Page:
“Giulietta, Guilietta I’m here” holler passing groups of tourists, eyeing the balcony of Casa di Giulietta, Juliet’s House, from the marble streets of Verona’s Via Cappello early on a Saturday evening. Some stop outside, pasting tiny, heart-covered notes to a fictitious lover with chewing gum to the surrounding walls. During the day, others scribble messages across the tunnel leading to Juliet’s courtyard, emotions unveiled in rough-hewn graffiti that’s torn down every few months to present a blank canvas, and provide the most hardened of souvenir hunters with a small clump of the legend to take home.

Verona seems besotted by the ancient local fable immortalized in Shakespeare’s classic. The city also hosts Giulietta’s tomb (empty), her clothing (generic outfits of the period), Romeo’s house and the popular ‘Club di Giulietta’, whose activities include ‘delivering’ letters to the mythical teenager. There’s a daft element to it, but the lovelorn indulgence rubs off. In the central Piazza delle Erbe endless streams of couples drift hand in hand below towering statues and ivy-draped balconies. The cafes spill out across squares, their espresso and cherry-tinged Valpolicella – wine grown and blended in vineyards surrounding the city – adding to the wafts of bakeries, parmesan and chocolate that flavour the streets.

It’s not Verona’s sights that charm the most, but its atmosphere. Having visited the moderately impressive Roman Arena, explored the fading frescos of the dozens of Romansque churches and climbed the 368 steps to listen to the bells clang and examine fragile rooftops from Lamberti Tower, a pianist stops us in our tracks. He takes his place in a quiet corner, surrounds himself with cushioned hearts and closes his eyes, playing Beethoven from memory while an enraptured crowd gathers around him. A touching moment, in a city seemingly built for lovers it’s not a once-off.

Later, we duck into the tiny alleyways and fairy tale courtyards. These reclusive areas offer quiet contemplation next to the sensual buzz of a city that, in parts, seems to decay elegantly around us. On buildings that cling to their glory regardless, the flaking and fading are hard to miss, but match the unchanged aesthetic of a city that stubbornly refuses to blight its image with mismatched modernity. Around an unpromising corner, we stumble upon Ristorante Greppia, where we turn down the fried calf’s brain in favour of delicately flavoured pastas then horse meat, air-dried and served in tiny strands specked with parmesan.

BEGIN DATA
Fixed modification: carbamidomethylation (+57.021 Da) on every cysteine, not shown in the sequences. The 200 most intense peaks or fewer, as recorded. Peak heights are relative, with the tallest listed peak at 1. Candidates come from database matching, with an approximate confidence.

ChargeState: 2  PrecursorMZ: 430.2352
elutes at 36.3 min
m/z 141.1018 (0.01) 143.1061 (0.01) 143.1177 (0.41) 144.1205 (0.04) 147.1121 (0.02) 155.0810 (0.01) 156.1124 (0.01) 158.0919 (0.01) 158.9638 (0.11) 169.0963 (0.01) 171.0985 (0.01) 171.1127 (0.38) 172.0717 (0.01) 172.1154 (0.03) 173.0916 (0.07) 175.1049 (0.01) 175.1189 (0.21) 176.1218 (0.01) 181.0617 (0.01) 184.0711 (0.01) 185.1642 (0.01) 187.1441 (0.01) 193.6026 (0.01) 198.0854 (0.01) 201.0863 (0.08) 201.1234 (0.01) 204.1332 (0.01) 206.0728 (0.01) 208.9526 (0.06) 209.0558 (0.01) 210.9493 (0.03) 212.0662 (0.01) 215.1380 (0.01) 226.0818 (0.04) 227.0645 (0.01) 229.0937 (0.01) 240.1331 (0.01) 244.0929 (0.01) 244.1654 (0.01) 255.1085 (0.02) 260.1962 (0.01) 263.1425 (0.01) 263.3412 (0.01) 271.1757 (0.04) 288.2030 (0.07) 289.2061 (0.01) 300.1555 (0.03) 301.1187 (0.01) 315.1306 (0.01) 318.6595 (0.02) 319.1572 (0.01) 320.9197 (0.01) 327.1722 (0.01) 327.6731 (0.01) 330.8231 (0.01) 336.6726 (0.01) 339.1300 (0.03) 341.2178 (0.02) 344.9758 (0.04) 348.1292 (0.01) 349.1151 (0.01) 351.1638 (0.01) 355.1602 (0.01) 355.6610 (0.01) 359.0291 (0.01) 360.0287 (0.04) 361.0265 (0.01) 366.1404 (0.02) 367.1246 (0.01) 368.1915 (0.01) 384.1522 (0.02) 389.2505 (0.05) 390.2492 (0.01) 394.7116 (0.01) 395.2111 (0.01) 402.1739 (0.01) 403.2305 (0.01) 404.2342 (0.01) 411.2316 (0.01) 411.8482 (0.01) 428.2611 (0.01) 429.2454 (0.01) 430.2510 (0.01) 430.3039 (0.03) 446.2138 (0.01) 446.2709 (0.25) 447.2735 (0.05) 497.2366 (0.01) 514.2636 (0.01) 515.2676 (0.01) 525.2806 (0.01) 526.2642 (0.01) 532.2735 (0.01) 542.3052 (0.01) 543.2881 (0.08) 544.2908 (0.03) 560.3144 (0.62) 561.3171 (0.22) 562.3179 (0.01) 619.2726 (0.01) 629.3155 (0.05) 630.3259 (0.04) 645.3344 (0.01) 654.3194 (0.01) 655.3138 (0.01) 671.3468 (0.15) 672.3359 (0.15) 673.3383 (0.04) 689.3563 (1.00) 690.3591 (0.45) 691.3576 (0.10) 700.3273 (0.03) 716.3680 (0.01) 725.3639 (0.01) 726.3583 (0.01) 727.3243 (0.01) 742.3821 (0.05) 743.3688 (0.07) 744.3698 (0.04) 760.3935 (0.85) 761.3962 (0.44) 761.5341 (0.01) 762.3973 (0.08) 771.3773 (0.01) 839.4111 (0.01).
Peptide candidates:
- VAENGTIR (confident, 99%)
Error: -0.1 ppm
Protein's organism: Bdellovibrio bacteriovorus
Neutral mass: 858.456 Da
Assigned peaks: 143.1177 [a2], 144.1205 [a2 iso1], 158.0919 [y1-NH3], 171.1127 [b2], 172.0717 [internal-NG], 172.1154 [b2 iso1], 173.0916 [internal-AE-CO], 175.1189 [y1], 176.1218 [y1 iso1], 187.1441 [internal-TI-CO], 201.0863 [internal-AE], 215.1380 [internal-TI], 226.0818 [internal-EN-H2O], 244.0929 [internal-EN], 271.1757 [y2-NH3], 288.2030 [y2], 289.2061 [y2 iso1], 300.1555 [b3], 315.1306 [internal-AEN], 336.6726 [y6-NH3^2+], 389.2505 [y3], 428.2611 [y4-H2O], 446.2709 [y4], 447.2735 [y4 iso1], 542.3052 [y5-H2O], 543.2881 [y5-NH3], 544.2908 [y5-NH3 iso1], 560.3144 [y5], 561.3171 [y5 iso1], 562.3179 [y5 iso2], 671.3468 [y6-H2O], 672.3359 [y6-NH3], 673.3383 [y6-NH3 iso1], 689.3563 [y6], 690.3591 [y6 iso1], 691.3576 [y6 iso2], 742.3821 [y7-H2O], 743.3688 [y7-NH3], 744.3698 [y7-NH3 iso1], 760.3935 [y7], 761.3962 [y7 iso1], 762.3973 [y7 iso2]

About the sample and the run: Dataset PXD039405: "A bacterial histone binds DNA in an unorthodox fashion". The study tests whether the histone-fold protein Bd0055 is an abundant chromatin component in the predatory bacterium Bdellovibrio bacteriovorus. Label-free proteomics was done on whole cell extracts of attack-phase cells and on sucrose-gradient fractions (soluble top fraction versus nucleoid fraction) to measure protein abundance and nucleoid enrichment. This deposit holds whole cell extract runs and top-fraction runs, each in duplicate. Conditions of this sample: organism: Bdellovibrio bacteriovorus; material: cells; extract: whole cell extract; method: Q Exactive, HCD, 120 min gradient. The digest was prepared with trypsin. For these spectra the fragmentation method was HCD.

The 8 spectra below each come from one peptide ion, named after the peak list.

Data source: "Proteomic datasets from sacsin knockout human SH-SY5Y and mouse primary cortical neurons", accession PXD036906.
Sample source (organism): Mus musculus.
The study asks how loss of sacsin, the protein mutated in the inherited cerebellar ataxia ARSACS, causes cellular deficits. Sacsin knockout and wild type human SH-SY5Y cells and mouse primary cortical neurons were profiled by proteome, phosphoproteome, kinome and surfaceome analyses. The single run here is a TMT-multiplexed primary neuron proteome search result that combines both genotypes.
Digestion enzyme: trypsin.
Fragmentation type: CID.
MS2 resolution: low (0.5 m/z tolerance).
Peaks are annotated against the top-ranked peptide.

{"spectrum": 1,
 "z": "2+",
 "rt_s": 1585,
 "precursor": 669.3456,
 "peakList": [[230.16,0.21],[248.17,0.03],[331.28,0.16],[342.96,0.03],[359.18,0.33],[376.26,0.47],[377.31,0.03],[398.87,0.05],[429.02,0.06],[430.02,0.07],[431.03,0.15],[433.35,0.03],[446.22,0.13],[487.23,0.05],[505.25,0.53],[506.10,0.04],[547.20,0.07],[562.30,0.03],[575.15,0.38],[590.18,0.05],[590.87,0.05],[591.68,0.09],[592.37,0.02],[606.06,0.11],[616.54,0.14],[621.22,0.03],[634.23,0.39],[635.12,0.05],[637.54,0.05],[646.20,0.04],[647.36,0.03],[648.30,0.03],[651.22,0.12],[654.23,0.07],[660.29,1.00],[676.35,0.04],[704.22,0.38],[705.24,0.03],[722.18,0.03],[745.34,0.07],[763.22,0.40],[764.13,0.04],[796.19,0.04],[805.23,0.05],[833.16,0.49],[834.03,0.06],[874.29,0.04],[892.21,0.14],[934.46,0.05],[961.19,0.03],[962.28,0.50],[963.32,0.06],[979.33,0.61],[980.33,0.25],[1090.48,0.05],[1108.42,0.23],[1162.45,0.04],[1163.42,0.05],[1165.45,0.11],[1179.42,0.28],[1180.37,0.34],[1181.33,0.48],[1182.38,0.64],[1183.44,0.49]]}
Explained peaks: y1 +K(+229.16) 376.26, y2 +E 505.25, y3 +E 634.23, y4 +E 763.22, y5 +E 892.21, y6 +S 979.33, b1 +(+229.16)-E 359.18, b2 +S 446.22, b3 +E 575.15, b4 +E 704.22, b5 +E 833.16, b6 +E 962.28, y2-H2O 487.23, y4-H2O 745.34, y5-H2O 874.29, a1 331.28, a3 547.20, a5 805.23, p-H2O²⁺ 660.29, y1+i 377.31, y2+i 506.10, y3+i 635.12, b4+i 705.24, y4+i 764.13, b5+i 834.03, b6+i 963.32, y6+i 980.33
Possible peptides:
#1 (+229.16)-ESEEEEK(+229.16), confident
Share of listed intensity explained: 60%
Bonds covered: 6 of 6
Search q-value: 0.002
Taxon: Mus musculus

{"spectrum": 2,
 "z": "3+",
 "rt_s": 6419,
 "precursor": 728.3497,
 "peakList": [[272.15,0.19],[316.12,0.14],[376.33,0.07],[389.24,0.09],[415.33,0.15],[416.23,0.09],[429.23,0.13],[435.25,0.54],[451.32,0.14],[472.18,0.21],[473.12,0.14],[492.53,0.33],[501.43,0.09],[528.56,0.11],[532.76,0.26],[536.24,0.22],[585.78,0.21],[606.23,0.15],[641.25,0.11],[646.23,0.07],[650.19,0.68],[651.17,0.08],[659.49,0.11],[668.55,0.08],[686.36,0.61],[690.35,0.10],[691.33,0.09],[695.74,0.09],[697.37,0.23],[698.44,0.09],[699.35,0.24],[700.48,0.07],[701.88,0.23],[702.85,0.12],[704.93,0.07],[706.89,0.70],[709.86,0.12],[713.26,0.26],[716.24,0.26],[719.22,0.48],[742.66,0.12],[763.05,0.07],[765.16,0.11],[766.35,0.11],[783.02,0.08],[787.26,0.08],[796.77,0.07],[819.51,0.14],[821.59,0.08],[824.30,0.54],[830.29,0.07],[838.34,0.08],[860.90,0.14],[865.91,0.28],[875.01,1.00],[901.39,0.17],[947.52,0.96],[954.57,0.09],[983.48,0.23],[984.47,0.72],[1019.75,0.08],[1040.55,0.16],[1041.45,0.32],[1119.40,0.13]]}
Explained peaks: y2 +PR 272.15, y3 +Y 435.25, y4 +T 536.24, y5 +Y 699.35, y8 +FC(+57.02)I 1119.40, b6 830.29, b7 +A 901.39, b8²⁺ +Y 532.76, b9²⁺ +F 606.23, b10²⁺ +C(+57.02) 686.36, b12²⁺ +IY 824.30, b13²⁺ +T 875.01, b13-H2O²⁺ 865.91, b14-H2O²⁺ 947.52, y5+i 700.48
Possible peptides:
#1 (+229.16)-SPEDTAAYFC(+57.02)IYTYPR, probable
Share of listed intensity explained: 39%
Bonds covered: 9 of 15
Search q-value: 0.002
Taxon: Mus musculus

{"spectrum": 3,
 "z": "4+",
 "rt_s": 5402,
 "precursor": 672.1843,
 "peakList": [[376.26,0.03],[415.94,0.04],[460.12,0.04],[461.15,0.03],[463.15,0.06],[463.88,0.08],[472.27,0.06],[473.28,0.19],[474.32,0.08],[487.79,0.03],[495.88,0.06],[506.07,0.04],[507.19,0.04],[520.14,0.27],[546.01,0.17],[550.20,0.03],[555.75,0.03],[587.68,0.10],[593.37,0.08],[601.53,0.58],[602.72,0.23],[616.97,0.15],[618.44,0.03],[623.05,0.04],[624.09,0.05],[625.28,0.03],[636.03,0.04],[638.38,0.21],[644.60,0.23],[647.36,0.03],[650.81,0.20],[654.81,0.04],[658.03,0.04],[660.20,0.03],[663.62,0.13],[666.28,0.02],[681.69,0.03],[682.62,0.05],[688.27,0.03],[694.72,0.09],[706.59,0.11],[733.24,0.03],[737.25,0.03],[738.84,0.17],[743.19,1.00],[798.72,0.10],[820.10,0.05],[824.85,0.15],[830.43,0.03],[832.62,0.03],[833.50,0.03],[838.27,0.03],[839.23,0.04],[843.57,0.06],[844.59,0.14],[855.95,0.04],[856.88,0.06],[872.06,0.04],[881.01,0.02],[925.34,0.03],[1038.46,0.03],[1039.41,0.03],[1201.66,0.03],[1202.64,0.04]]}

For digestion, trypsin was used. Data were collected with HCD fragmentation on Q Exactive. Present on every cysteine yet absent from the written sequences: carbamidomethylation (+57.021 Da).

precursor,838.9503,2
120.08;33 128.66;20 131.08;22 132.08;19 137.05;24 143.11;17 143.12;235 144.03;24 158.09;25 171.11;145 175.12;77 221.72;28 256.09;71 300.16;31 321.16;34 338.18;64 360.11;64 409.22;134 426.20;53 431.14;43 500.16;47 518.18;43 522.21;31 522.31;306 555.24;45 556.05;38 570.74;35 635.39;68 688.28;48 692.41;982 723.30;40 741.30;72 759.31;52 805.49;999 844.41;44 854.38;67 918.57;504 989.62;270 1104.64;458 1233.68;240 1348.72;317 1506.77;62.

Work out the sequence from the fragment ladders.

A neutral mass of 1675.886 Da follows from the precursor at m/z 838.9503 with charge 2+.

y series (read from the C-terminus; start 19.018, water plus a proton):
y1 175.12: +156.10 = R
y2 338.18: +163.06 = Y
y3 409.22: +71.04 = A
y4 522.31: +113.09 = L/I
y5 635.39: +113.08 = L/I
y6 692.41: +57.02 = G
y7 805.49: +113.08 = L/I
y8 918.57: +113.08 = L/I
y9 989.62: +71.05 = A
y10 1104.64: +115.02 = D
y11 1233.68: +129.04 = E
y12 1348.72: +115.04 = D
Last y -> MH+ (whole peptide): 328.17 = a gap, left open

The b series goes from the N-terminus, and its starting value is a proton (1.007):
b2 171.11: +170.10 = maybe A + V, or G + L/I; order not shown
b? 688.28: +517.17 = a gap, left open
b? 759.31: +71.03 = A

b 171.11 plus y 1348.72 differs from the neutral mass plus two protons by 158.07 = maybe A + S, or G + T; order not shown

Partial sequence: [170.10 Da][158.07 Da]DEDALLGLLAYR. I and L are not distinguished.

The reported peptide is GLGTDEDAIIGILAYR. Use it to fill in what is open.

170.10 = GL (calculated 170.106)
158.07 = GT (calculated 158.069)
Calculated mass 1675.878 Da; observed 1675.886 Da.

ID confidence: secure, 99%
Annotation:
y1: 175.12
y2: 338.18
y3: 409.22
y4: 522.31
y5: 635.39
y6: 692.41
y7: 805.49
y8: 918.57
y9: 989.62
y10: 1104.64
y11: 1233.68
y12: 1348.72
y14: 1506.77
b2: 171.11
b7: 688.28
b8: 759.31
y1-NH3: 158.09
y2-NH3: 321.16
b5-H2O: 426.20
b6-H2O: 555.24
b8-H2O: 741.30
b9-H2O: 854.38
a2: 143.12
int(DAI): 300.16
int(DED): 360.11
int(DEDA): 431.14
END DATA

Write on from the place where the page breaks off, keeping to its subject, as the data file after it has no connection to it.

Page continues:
Verona’s a small city, and with most of its Roman-influenced charm condensed around the ancient natural protection of a single loop of the Adige River, it takes only a couple of days to see – and indulge – fairly thoroughly. Just fifteen minutes away by train, the idyllic town of Peschiera Del Garda is shielded by towering walls dropping into countless Lake Garda inlets. Bridges across patches of translucent green water lead to lake-front coffee shops and pizzerias serving calzone (folded pizza) re-shaped as a crab or squid. A little further afield, Maranello’s Museo De Ferrari – around two hours by train and bus – is a shiny ode to Formula 1 glories and slick, noisy roadsters, topped off gloriously with fifteen minutes behind the wheel of an F40 from an enterprising local hire centre, worth even a pricey fifty euro.

Back in the city, a lucky few sleep in Giulietta’s house, while others scrawl their names on padlocks and ‘lock up their love’, symbolically launching the keys from the city’s old drawbridge as they depart. Legend brought them here, but it’s the ivy clinging up the aging, decorative facades of Verona’s balconies; the moonlight glancing off the occupants wine glasses; the Lotharios strumming quiet refrains; the flower-strewn courtyards hiding amongst the marble… Verona itself that the fantasy and reality into one.

TRAVEL Ryanair recently opened Dublin’s first year-round direct service to Verona, departing three times per week, starting at 19.99 one way, tax inclusive. www.ryanair.com. Topflight.ie is Ireland’s leading tour operator to the Verona and Lake Garda area, and can tweak romantic, summery itineraries to suit.

STAY The Accademia Hotel will keep the romance flowing, with classic décor and plenty of in-house luxury. Ad Centrum B&B, conveniently positioned just across the river from Verona’s core, offers a more affordable yet amiable alternative.

INDULGE In an out-of-place but unforgettable Segway tour around the city’s heart, or by taking a herbal bath and jacuzzi at the San Marco Hotel on Via Longhena.

As published in the Sunday Business Post ‘Travel’ supplement, May 2012.


1 Comment

  1. I visited both Lake Como (based in Varenna) and Lake Garda (based Malcesine) in early April this year, and both were lovley! I love traveling in the off-season for lack of tourists, but particularly in Varenna encountered a great many restaurants I had been looking forward to trying that were closed. Also in Varenna, everything closed as early as 8:30 or 9pm, where-as in high season I’m told the lake-side cafes are open for a glass of wine much later.The rain in Malcesine made getting to the top of Mt. Baldo impossible, unfortunately, but after the rain the skies were gorgeous!One other thing to note about traveling in the winter / early spring months: not everything is blooming. In April the wisteria (my favorite!) is just beginning to bloom, but in the summer months is in full power. In the summer the sunflowers come out with the rest of the flowers and are a sight to be seen!

Write A Comment